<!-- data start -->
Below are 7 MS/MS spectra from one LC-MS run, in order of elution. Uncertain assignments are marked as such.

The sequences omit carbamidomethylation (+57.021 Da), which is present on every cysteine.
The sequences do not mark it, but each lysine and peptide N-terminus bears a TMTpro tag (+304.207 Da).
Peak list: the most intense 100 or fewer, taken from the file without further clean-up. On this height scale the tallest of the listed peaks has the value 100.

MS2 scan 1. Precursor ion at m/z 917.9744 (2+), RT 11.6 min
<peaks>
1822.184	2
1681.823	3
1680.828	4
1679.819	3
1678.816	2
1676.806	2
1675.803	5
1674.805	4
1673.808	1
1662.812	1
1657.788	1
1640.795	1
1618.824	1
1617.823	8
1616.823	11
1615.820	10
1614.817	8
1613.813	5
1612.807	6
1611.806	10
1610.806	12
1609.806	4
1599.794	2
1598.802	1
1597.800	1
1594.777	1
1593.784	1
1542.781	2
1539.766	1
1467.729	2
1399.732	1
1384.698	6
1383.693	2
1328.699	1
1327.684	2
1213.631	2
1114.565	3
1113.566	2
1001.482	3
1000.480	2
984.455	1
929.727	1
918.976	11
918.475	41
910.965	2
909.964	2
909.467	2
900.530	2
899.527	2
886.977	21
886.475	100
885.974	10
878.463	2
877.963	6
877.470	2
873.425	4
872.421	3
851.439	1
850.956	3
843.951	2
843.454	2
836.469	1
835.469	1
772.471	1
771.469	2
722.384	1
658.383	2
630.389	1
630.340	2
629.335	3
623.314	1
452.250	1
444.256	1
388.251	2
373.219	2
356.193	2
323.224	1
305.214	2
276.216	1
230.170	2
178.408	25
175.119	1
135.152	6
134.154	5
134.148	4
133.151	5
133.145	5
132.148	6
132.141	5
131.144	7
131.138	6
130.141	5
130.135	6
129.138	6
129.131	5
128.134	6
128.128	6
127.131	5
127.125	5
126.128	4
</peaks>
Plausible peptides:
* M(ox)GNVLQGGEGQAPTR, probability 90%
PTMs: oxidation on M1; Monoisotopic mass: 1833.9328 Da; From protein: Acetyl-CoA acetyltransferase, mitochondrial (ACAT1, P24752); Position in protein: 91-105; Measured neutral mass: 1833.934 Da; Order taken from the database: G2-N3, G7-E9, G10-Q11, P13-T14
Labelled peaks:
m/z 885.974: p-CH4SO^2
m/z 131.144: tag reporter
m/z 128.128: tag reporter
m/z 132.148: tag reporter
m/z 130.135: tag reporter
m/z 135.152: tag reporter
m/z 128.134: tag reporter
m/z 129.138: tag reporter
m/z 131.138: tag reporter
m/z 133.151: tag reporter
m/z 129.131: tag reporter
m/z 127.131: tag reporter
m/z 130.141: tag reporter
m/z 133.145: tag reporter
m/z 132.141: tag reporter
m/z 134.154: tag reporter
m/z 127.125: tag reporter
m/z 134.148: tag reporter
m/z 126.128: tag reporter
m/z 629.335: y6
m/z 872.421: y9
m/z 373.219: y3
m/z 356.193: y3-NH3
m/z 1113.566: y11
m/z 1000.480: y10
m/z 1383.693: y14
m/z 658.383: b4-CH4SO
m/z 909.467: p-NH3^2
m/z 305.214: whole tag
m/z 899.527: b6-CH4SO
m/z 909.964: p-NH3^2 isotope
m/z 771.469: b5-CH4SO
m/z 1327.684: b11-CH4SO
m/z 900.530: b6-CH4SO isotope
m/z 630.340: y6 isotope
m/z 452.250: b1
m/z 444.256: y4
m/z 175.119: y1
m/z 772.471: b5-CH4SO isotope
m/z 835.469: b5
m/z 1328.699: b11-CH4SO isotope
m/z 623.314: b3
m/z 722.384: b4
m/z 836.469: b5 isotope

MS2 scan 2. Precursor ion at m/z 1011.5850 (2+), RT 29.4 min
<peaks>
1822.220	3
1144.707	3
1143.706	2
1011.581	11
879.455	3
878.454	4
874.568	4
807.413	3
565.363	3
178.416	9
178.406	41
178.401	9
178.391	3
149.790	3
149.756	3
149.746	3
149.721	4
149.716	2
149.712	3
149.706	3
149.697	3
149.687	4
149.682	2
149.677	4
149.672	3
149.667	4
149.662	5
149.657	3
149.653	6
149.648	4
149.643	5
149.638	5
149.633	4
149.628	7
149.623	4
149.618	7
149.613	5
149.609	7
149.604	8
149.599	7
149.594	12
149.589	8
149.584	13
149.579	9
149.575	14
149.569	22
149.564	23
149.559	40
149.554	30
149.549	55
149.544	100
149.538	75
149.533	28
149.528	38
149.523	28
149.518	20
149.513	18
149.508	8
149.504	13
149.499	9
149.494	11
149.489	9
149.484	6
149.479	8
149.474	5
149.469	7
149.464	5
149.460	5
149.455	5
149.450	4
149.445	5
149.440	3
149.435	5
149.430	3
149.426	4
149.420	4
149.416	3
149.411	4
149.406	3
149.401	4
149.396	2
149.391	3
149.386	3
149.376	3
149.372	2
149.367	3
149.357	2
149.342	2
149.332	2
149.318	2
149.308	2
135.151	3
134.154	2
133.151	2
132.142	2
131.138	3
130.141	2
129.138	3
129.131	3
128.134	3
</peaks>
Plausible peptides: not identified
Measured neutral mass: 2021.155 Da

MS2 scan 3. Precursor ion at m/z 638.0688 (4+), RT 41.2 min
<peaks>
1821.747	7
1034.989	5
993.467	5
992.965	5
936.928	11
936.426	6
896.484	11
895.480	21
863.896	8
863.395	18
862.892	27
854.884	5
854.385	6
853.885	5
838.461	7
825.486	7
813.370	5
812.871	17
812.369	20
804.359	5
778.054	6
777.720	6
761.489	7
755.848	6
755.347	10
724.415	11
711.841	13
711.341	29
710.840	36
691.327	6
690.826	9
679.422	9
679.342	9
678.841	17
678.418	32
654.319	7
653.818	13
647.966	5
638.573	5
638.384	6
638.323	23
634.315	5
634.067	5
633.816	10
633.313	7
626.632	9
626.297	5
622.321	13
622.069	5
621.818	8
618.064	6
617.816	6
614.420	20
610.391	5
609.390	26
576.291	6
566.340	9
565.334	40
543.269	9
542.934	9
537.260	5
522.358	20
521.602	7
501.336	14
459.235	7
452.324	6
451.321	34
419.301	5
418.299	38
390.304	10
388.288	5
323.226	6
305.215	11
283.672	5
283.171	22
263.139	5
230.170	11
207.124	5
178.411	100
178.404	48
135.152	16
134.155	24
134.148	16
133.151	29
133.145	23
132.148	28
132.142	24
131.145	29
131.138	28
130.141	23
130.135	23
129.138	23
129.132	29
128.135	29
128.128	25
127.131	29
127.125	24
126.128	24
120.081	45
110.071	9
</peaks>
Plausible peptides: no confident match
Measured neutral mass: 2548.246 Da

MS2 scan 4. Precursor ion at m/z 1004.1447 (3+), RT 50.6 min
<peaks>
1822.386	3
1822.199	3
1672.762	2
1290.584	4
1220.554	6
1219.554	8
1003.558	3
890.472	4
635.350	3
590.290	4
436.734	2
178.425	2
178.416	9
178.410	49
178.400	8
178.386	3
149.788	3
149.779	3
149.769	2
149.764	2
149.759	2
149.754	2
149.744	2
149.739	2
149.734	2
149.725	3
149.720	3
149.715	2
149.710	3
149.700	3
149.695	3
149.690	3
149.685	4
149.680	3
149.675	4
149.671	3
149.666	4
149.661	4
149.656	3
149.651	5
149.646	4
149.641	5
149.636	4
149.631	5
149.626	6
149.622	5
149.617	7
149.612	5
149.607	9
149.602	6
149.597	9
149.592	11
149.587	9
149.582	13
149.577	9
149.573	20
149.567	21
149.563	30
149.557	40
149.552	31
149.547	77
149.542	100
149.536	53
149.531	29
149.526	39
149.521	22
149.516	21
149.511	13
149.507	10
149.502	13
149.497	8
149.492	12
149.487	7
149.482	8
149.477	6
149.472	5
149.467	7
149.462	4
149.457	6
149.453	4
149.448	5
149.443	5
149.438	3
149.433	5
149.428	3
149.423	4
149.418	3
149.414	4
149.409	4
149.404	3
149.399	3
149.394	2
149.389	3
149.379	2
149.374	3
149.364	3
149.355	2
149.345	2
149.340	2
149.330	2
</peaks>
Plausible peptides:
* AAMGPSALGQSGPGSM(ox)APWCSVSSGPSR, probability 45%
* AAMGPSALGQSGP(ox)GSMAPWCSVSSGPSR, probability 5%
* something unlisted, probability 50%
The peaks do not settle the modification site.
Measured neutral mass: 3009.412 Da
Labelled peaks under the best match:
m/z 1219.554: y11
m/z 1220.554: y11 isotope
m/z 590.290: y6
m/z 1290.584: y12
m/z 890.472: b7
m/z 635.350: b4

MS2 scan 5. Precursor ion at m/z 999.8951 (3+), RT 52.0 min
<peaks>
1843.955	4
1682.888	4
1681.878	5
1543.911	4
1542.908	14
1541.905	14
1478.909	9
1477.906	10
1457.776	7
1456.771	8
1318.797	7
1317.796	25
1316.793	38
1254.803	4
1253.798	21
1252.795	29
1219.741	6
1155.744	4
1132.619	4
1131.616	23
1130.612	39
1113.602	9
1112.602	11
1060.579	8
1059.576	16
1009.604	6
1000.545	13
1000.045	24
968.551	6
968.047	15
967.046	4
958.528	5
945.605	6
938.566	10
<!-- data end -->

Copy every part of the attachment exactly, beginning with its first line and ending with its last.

Below are 7 MS/MS spectra from one LC-MS run, in order of elution. Uncertain assignments are marked as such.

The sequences omit carbamidomethylation (+57.021 Da), which is present on every cysteine.
The sequences do not mark it, but each lysine and peptide N-terminus bears a TMTpro tag (+304.207 Da).
Peak list: the most intense 100 or fewer, taken from the file without further clean-up. On this height scale the tallest of the listed peaks has the value 100.

MS2 scan 1. Precursor ion at m/z 917.9744 (2+), RT 11.6 min
<peaks>
1822.184	2
1681.823	3
1680.828	4
1679.819	3
1678.816	2
1676.806	2
1675.803	5
1674.805	4
1673.808	1
1662.812	1
1657.788	1
1640.795	1
1618.824	1
1617.823	8
1616.823	11
1615.820	10
1614.817	8
1613.813	5
1612.807	6
1611.806	10
1610.806	12
1609.806	4
1599.794	2
1598.802	1
1597.800	1
1594.777	1
1593.784	1
1542.781	2
1539.766	1
1467.729	2
1399.732	1
1384.698	6
1383.693	2
1328.699	1
1327.684	2
1213.631	2
1114.565	3
1113.566	2
1001.482	3
1000.480	2
984.455	1
929.727	1
918.976	11
918.475	41
910.965	2
909.964	2
909.467	2
900.530	2
899.527	2
886.977	21
886.475	100
885.974	10
878.463	2
877.963	6
877.470	2
873.425	4
872.421	3
851.439	1
850.956	3
843.951	2
843.454	2
836.469	1
835.469	1
772.471	1
771.469	2
722.384	1
658.383	2
630.389	1
630.340	2
629.335	3
623.314	1
452.250	1
444.256	1
388.251	2
373.219	2
356.193	2
323.224	1
305.214	2
276.216	1
230.170	2
178.408	25
175.119	1
135.152	6
134.154	5
134.148	4
133.151	5
133.145	5
132.148	6
132.141	5
131.144	7
131.138	6
130.141	5
130.135	6
129.138	6
129.131	5
128.134	6
128.128	6
127.131	5
127.125	5
126.128	4
</peaks>
Plausible peptides:
* M(ox)GNVLQGGEGQAPTR, probability 90%
PTMs: oxidation on M1; Monoisotopic mass: 1833.9328 Da; From protein: Acetyl-CoA acetyltransferase, mitochondrial (ACAT1, P24752); Position in protein: 91-105; Measured neutral mass: 1833.934 Da; Order taken from the database: G2-N3, G7-E9, G10-Q11, P13-T14
Labelled peaks:
m/z 885.974: p-CH4SO^2
m/z 131.144: tag reporter
m/z 128.128: tag reporter
m/z 132.148: tag reporter
m/z 130.135: tag reporter
m/z 135.152: tag reporter
m/z 128.134: tag reporter
m/z 129.138: tag reporter
m/z 131.138: tag reporter
m/z 133.151: tag reporter
m/z 129.131: tag reporter
m/z 127.131: tag reporter
m/z 130.141: tag reporter
m/z 133.145: tag reporter
m/z 132.141: tag reporter
m/z 134.154: tag reporter
m/z 127.125: tag reporter
m/z 134.148: tag reporter
m/z 126.128: tag reporter
m/z 629.335: y6
m/z 872.421: y9
m/z 373.219: y3
m/z 356.193: y3-NH3
m/z 1113.566: y11
m/z 1000.480: y10
m/z 1383.693: y14
m/z 658.383: b4-CH4SO
m/z 909.467: p-NH3^2
m/z 305.214: whole tag
m/z 899.527: b6-CH4SO
m/z 909.964: p-NH3^2 isotope
m/z 771.469: b5-CH4SO
m/z 1327.684: b11-CH4SO
m/z 900.530: b6-CH4SO isotope
m/z 630.340: y6 isotope
m/z 452.250: b1
m/z 444.256: y4
m/z 175.119: y1
m/z 772.471: b5-CH4SO isotope
m/z 835.469: b5
m/z 1328.699: b11-CH4SO isotope
m/z 623.314: b3
m/z 722.384: b4
m/z 836.469: b5 isotope

MS2 scan 2. Precursor ion at m/z 1011.5850 (2+), RT 29.4 min
<peaks>
1822.220	3
1144.707	3
1143.706	2
1011.581	11
879.455	3
878.454	4
874.568	4
807.413	3
565.363	3
178.416	9
178.406	41
178.401	9
178.391	3
149.790	3
149.756	3
149.746	3
149.721	4
149.716	2
149.712	3
149.706	3
149.697	3
149.687	4
149.682	2
149.677	4
149.672	3
149.667	4
149.662	5
149.657	3
149.653	6
149.648	4
149.643	5
149.638	5
149.633	4
149.628	7
149.623	4
149.618	7
149.613	5
149.609	7
149.604	8
149.599	7
149.594	12
149.589	8
149.584	13
149.579	9
149.575	14
149.569	22
149.564	23
149.559	40
149.554	30
149.549	55
149.544	100
149.538	75
149.533	28
149.528	38
149.523	28
149.518	20
149.513	18
149.508	8
149.504	13
149.499	9
149.494	11
149.489	9
149.484	6
149.479	8
149.474	5
149.469	7
149.464	5
149.460	5
149.455	5
149.450	4
149.445	5
149.440	3
149.435	5
149.430	3
149.426	4
149.420	4
149.416	3
149.411	4
149.406	3
149.401	4
149.396	2
149.391	3
149.386	3
149.376	3
149.372	2
149.367	3
149.357	2
149.342	2
149.332	2
149.318	2
149.308	2
135.151	3
134.154	2
133.151	2
132.142	2
131.138	3
130.141	2
129.138	3
129.131	3
128.134	3
</peaks>
Plausible peptides: not identified
Measured neutral mass: 2021.155 Da

MS2 scan 3. Precursor ion at m/z 638.0688 (4+), RT 41.2 min
<peaks>
1821.747	7
1034.989	5
993.467	5
992.965	5
936.928	11
936.426	6
896.484	11
895.480	21
863.896	8
863.395	18
862.892	27
854.884	5
854.385	6
853.885	5
838.461	7
825.486	7
813.370	5
812.871	17
812.369	20
804.359	5
778.054	6
777.720	6
761.489	7
755.848	6
755.347	10
724.415	11
711.841	13
711.341	29
710.840	36
691.327	6
690.826	9
679.422	9
679.342	9
678.841	17
678.418	32
654.319	7
653.818	13
647.966	5
638.573	5
638.384	6
638.323	23
634.315	5
634.067	5
633.816	10
633.313	7
626.632	9
626.297	5
622.321	13
622.069	5
621.818	8
618.064	6
617.816	6
614.420	20
610.391	5
609.390	26
576.291	6
566.340	9
565.334	40
543.269	9
542.934	9
537.260	5
522.358	20
521.602	7
501.336	14
459.235	7
452.324	6
451.321	34
419.301	5
418.299	38
390.304	10
388.288	5
323.226	6
305.215	11
283.672	5
283.171	22
263.139	5
230.170	11
207.124	5
178.411	100
178.404	48
135.152	16
134.155	24
134.148	16
133.151	29
133.145	23
132.148	28
132.142	24
131.145	29
131.138	28
130.141	23
130.135	23
129.138	23
129.132	29
128.135	29
128.128	25
127.131	29
127.125	24
126.128	24
120.081	45
110.071	9
</peaks>
Plausible peptides: no confident match
Measured neutral mass: 2548.246 Da

MS2 scan 4. Precursor ion at m/z 1004.1447 (3+), RT 50.6 min
<peaks>
1822.386	3
1822.199	3
1672.762	2
1290.584	4
1220.554	6
1219.554	8
1003.558	3
890.472	4
635.350	3
590.290	4
436.734	2
178.425	2
178.416	9
178.410	49
178.400	8
178.386	3
149.788	3
149.779	3
149.769	2
149.764	2
149.759	2
149.754	2
149.744	2
149.739	2
149.734	2
149.725	3
149.720	3
149.715	2
149.710	3
149.700	3
149.695	3
149.690	3
149.685	4
149.680	3
149.675	4
149.671	3
149.666	4
149.661	4
149.656	3
149.651	5
149.646	4
149.641	5
149.636	4
149.631	5
149.626	6
149.622	5
149.617	7
149.612	5
149.607	9
149.602	6
149.597	9
149.592	11
149.587	9
149.582	13
149.577	9
149.573	20
149.567	21
149.563	30
149.557	40
149.552	31
149.547	77
149.542	100
149.536	53
149.531	29
149.526	39
149.521	22
149.516	21
149.511	13
149.507	10
149.502	13
149.497	8
149.492	12
149.487	7
149.482	8
149.477	6
149.472	5
149.467	7
149.462	4
149.457	6
149.453	4
149.448	5
149.443	5
149.438	3
149.433	5
149.428	3
149.423	4
149.418	3
149.414	4
149.409	4
149.404	3
149.399	3
149.394	2
149.389	3
149.379	2
149.374	3
149.364	3
149.355	2
149.345	2
149.340	2
149.330	2
</peaks>
Plausible peptides:
* AAMGPSALGQSGPGSM(ox)APWCSVSSGPSR, probability 45%
* AAMGPSALGQSGP(ox)GSMAPWCSVSSGPSR, probability 5%
* something unlisted, probability 50%
The peaks do not settle the modification site.
Measured neutral mass: 3009.412 Da
Labelled peaks under the best match:
m/z 1219.554: y11
m/z 1220.554: y11 isotope
m/z 590.290: y6
m/z 1290.584: y12
m/z 890.472: b7
m/z 635.350: b4

MS2 scan 5. Precursor ion at m/z 999.8951 (3+), RT 52.0 min
<peaks>
1843.955	4
1682.888	4
1681.878	5
1543.911	4
1542.908	14
1541.905	14
1478.909	9
1477.906	10
1457.776	7
1456.771	8
1318.797	7
1317.796	25
1316.793	38
1254.803	4
1253.798	21
1252.795	29
1219.741	6
1155.744	4
1132.619	4
1131.616	23
1130.612	39
1113.602	9
1112.602	11
1060.579	8
1059.576	16
1009.604	6
1000.545	13
1000.045	24
968.551	6
968.047	15
967.046	4
958.528	5
945.605	6
938.566	10